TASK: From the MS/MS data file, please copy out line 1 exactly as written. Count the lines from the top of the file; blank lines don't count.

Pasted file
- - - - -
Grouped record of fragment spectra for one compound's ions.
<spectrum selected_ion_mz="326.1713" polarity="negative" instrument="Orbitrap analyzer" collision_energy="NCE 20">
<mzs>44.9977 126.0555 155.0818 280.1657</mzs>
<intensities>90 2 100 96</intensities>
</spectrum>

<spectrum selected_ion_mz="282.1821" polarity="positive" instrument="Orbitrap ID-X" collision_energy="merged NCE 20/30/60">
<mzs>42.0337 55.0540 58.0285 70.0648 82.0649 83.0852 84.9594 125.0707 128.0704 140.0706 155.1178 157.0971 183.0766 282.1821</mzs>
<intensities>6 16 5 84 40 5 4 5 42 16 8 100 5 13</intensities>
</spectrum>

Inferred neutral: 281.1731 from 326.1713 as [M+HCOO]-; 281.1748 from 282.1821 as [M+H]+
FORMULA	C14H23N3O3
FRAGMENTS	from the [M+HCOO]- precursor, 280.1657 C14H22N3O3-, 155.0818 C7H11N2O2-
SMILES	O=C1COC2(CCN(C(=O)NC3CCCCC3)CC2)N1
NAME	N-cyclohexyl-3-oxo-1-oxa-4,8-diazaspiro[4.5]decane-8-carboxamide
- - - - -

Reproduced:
Grouped record of fragment spectra for one compound's ions.